Advancement in coverage measurement faces numerous challenges, reflected in the studies reviewed. Although these studies generally show a substantial drop in coverage when comparing contact or crude coverage to quality-adjusted measures, definitions, methods and approaches used are heterogeneous and inconsistent. Quality of care is a multidimensional construct that includes inputs, processes and outcomes and experience of care from the patient perspective. Due to lack of consensus on measurement, the operational definition used to assess measures that adjust for quality mostly depends on available data and study objectives. There are currently few standards in items or procedures, in terms of their composition and number, included in quality adjustment, whether for inputs, processes or outcomes. Studies have considered either single interventions and/or a combination of procedures using simple arithmetic averages. Thus, measures that adjust for quality, and therefore the gap between crude coverage and effective coverage, do not compare from one study to another. Similarly, for studies that have combined household and facility survey data to derive adjusted measures, there are no standard approaches for linking these datasets. Some studies have used geocoordinates for an ecological linkage, whereas others have used the type of facility and/or administrative area.1 2 In addition, there is substantial variation in the temporal gaps between household and facility assessments, in the sampling design of the facility assessment, and in the weighting of facility data for linked analyses.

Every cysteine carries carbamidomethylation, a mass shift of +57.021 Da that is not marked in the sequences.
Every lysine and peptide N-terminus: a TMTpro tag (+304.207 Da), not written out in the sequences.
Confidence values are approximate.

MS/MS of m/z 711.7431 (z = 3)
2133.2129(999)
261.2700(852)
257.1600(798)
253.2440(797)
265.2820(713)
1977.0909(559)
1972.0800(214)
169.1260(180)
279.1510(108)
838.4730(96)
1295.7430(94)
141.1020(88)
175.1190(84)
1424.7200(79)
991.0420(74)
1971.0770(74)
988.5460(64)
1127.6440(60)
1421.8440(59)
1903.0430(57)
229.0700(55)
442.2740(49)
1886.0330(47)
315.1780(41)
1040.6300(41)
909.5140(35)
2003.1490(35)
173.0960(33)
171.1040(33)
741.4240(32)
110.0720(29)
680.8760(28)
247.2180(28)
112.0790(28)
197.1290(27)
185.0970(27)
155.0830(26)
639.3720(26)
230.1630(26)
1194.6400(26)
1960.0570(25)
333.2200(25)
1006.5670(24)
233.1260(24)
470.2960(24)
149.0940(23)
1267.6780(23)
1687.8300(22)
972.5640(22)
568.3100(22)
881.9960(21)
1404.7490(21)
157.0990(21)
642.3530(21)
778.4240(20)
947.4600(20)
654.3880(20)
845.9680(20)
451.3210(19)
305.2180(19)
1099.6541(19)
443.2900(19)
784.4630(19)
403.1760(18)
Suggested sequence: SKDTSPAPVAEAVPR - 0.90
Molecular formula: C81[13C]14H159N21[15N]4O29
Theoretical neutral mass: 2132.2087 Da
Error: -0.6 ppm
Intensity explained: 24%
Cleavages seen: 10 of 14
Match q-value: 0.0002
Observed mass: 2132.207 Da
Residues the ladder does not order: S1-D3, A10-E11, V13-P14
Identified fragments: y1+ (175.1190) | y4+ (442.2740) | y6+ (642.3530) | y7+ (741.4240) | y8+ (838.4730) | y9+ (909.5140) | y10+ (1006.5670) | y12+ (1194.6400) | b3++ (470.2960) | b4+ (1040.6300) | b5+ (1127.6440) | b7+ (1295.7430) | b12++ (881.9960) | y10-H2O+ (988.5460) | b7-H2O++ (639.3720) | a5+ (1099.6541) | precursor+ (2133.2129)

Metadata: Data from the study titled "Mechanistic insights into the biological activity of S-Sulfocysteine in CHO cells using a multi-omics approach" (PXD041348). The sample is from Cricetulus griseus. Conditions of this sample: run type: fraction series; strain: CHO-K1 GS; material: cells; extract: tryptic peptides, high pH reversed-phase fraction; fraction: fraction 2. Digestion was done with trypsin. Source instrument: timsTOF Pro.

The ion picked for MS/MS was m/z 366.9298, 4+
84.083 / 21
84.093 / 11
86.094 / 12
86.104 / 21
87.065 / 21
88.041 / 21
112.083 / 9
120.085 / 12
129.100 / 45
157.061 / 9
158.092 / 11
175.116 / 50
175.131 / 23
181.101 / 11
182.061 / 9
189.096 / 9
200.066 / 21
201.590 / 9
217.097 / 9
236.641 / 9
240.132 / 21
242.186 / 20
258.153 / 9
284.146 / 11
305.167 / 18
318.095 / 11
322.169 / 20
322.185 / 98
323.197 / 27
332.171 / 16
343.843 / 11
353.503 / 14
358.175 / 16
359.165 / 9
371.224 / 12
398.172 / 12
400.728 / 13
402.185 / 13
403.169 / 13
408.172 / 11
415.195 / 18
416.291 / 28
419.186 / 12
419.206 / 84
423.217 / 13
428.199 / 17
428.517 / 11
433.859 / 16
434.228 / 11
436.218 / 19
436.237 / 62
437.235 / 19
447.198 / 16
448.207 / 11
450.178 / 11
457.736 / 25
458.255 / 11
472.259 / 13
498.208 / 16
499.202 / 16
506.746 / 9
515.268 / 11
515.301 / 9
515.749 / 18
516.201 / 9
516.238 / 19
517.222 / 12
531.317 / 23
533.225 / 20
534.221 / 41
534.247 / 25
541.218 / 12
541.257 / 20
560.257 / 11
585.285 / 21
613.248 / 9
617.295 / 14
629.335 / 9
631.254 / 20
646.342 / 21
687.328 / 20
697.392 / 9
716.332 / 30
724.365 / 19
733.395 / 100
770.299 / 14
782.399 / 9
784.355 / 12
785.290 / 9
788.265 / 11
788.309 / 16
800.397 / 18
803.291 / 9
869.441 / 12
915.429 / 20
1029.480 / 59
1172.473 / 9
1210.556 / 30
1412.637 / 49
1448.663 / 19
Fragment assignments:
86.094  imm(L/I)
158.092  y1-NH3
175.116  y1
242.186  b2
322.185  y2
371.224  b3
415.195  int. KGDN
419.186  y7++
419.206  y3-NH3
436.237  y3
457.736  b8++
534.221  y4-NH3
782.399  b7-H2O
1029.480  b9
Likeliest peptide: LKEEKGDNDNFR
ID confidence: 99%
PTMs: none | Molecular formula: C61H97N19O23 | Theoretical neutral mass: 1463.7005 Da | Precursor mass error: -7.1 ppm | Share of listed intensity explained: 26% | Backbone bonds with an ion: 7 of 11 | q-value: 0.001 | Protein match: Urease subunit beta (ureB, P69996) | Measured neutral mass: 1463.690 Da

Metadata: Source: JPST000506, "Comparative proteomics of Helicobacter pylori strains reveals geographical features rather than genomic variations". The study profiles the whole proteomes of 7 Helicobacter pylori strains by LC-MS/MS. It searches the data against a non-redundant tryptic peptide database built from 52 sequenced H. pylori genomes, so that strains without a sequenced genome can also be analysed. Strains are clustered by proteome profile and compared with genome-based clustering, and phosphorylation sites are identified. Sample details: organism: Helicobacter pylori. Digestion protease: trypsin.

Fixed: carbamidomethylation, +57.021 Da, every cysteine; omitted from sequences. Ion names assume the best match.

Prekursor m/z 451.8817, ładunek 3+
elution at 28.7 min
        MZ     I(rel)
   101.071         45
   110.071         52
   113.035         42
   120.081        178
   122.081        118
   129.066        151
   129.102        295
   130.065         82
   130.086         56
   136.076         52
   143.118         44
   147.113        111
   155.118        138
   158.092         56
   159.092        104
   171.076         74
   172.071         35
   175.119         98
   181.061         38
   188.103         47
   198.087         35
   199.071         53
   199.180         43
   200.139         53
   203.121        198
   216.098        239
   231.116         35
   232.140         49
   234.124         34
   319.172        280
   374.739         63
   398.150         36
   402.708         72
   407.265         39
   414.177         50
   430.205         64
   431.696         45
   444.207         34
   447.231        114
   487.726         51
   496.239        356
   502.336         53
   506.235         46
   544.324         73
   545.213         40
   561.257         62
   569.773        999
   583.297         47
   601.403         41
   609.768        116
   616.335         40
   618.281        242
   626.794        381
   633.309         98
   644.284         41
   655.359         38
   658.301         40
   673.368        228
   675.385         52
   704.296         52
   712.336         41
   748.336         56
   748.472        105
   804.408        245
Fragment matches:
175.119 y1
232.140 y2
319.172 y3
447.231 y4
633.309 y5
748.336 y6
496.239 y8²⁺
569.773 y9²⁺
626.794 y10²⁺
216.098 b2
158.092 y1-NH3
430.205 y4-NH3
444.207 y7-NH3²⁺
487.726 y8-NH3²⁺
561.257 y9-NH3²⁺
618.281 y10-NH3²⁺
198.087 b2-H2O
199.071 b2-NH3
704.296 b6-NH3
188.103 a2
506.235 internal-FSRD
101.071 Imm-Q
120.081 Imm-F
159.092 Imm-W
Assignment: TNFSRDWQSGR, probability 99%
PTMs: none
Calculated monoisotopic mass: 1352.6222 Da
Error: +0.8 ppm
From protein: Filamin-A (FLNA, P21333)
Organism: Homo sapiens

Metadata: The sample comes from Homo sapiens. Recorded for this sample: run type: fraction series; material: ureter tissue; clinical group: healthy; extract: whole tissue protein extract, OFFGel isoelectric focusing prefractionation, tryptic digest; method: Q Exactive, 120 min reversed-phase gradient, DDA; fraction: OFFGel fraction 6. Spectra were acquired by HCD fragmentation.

Current studies have in most cases been opportunistic, often relying on secondary data from household interviews and facility surveys. Studies that have used primary standalone data collection were often of small scale, covering few districts. Consequently, each stage of the continuum of care for RMNCH+N is not equally covered, nor are all steps of the cascade framework captured. The area most covered is ANC due to widely available data on ANC content from household and facility surveys. No study assessed whether adjusting for dimensions of quality was associated with impact or with loss of effectiveness or impact.